WiRED Releases Lyme Disease Module

BY ALLISON KOZICHAROW; EDITED BY BERNICE BORN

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limate change, which brings warmer temperatures to higher latitudes and elevations, may be one of the causes of an increase in the tick population, which in turn, has brought about an increase in cases of Lyme disease. No matter the cause, the Centers for Disease Control and Prevention (CDC) has recorded a soaring increase in the tick population between 2004 and 2016.

 

In response to the growing problem witnessed in the United States and elsewhere in the world, WiRED International has just released a comprehensive health learning module on Lyme disease.

 

Lyme disease is a vector-borne disease and the most common tick-borne disease in the United States, Europe and Asia. It is caused by four main species of a bacterium named Borrelia, carried by a black-legged tick known as a deer tick.

 

WiRED’s Lyme Disease Module describes the illness, its causes and transmission, signs and symptoms, diagnosis, treatment, the life cycle of the Lyme tick, tick removal and testing, and complications. Prevention involves avoiding exposure, using repellent, wearing long pants when walking in the woods or working outdoors, checking for ticks and removing them promptly, and showering after being outdoors.

 

The Centers for Disease Control and Prevention (CDC) warns that climate change increases the number and geographic range of all disease-carrying insects and ticks. Disease cases in the United States from infected mosquitoes, ticks and fleas have tripled in the 13 years studied. Now all 50 states and the District of Columbia have residents who have been diagnosed for Lyme disease.

 

Check out WiRED’s Lyme Disease Module and learn more!

 

 


You can download the module in this story, and all 400+ of WiRED’s health modules, through WiRED’s Health Module Access Program (HealthMAP) by clicking here. This easy-to-use free program will enable you to create your own customized collection of health learning modules. You can learn more about HealthMAP through WiRED's animation.

 

 

Lyme Disease: Symptoms, Diagnosis and Treatment

 

Early symptoms of Lyme disease include fever, chills, headache, fatigue, muscle and joint aches, and swollen lymph nodes. A rash occurs in the majority of infected persons on average seven days after being bitten. The disease is diagnosed mainly on the basis of signs and symptoms and a history of exposure to ticks. Laboratory tests are helpful only if administered correctly.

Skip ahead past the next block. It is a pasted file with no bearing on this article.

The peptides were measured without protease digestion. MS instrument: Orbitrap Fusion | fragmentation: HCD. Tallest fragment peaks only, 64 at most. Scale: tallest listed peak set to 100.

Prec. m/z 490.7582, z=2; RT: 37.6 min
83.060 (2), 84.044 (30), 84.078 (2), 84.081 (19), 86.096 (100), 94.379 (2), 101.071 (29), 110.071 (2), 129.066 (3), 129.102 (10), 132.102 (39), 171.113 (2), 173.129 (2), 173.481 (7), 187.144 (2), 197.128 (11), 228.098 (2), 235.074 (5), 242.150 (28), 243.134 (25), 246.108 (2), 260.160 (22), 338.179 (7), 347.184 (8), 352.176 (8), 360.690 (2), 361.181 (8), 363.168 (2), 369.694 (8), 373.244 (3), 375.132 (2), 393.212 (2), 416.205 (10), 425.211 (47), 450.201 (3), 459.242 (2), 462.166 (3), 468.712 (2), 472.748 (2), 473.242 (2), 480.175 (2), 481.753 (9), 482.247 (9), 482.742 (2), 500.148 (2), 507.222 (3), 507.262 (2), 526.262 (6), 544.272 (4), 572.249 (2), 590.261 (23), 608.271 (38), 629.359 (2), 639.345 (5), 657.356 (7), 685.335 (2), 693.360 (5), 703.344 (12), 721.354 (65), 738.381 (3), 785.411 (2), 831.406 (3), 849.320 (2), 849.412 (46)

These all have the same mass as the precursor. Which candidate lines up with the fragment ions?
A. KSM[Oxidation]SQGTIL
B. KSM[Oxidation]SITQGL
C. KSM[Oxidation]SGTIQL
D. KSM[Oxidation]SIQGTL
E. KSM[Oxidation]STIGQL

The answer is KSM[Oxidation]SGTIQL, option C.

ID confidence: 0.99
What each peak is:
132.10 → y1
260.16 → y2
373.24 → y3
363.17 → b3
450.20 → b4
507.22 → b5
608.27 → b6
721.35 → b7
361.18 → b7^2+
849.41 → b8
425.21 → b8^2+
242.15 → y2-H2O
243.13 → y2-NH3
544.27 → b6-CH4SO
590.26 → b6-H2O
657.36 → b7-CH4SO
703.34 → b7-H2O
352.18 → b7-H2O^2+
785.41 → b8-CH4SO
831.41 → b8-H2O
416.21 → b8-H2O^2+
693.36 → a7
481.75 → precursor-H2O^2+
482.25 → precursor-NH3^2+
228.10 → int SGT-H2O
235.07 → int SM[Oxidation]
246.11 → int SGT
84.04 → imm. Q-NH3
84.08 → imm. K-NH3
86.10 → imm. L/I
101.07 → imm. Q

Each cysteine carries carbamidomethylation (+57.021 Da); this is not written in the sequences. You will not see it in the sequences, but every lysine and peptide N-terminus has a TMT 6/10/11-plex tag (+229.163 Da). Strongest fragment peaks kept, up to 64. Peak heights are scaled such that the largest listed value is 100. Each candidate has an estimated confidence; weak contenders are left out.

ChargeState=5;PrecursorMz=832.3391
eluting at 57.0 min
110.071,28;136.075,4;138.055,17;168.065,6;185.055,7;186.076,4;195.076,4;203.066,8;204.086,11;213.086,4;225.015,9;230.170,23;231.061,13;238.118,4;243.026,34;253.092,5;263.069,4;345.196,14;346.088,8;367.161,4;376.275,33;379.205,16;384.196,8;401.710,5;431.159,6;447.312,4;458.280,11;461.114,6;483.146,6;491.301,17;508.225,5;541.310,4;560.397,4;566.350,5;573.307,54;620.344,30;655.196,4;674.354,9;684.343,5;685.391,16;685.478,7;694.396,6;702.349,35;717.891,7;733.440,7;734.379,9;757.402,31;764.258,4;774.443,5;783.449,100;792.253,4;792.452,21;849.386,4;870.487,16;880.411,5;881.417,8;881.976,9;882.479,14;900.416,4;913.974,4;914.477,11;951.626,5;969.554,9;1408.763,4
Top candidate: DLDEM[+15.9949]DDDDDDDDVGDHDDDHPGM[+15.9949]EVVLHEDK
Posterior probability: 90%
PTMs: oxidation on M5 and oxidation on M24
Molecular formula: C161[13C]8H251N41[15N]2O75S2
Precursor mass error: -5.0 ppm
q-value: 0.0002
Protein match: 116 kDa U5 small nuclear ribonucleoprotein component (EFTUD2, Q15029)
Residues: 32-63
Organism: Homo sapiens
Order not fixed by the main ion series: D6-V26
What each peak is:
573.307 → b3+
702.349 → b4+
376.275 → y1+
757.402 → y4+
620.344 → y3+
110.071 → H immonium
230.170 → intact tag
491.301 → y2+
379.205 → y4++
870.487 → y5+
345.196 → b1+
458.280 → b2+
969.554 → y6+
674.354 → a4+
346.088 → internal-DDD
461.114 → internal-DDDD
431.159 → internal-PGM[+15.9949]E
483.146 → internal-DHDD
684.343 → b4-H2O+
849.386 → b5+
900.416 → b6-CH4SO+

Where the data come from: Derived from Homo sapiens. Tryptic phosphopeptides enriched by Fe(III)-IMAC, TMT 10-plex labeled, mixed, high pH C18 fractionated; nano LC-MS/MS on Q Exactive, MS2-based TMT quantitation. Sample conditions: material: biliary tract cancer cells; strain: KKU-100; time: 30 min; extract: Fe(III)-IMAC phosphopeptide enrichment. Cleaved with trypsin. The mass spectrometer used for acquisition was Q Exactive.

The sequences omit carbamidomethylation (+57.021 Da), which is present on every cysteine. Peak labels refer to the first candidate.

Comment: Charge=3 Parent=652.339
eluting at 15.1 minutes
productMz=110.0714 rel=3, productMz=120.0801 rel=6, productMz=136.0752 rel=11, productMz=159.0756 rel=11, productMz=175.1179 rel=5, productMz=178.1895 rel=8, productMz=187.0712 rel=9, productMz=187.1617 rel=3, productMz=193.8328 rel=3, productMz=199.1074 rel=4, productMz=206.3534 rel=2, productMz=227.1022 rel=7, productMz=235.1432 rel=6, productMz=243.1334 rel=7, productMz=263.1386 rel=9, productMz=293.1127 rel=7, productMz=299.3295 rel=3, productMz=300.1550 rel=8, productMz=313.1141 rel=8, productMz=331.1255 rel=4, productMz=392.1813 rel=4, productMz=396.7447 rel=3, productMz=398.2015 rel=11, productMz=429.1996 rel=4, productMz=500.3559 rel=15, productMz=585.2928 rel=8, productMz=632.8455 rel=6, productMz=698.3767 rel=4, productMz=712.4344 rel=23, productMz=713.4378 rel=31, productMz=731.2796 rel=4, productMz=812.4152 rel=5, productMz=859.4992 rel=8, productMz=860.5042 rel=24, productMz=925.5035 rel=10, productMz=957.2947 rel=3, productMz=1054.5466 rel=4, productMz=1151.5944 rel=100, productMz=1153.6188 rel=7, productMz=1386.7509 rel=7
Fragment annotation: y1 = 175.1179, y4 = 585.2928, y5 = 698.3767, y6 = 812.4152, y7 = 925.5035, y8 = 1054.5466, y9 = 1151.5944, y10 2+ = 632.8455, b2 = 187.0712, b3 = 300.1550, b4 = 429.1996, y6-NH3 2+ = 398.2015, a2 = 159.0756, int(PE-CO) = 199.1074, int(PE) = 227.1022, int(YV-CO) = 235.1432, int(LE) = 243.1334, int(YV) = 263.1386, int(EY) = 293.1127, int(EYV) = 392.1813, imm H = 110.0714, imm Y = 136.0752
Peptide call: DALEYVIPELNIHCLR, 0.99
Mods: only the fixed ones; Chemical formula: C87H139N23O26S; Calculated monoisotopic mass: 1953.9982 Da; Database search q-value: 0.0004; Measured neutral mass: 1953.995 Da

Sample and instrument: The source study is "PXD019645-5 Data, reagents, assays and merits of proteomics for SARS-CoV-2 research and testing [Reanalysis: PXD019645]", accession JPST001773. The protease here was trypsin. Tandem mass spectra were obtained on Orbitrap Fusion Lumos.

There is no current vaccine, but most cases of Lyme disease can be treated successfully with a course of antibiotics. If left untreated, infection can spread to joints, the nervous system, and the heart (where it can be fatal).

 

 

 

 

Quiz Questions from WiRED’s Lyme Disease Module

1. True or false: Early skin lesions from the bite of an infected tick have an expanding ring form, often with a central clear zone.

 True  False

2. Arthritis may develop up to ___________ after onset of Lyme disease.

 a. 6 months  b. 1 year
 c. 2 years  d. 5 years

3. True or false: Ticks can attach to any part of the human body.

 True  False

4. After removing a tick, what type of cleansers may be used to clean the bite area and your hands?

 a. Rubbing alcohol  b. An iodine scrub
 c. Soap and water  d. All of the above

5. True or false: Lyme disease acquired during pregnancy may lead to infection of the placenta and possible stillbirth.

 True  False

6. Which areas should be avoided to prevent exposure to ticks?

 a. Wooded areas  b. Brushy areas
 c. High grass  d. Areas with leaf litter
 e. All of the above

 


New Species of Tick, a Possible Threat to the United States

 

As WiRED’s staff was preparing this Lyme story for our website, we read an early report about the Asian long-horned tick that has recently arrived in the United States and is rapidly spreading along the Eastern Seaboard.

 

In Asia the tick kills 15% of its victims, but so far this species has not been found to transmit human diseases here in the United States. Consequently, U.S. health officials say they are concerned but not alarmed. Currently, in the United States, the tick has been found to feed on animals such as horses, livestock and dogs. In cases in Australia this type of tick can suck so much blood from a young animal that it dies. After a blood meal, females can lay hundreds of fertile eggs without mating.

 

It’s not known when or how long-horned ticks reached the United States, nor why the species is spreading so fast now, although warmer weather is one important cause. Time will tell if the long-horned ticks will present a real danger to humans.

 

Source: New York Times

~ Because community health begins with knowledge ~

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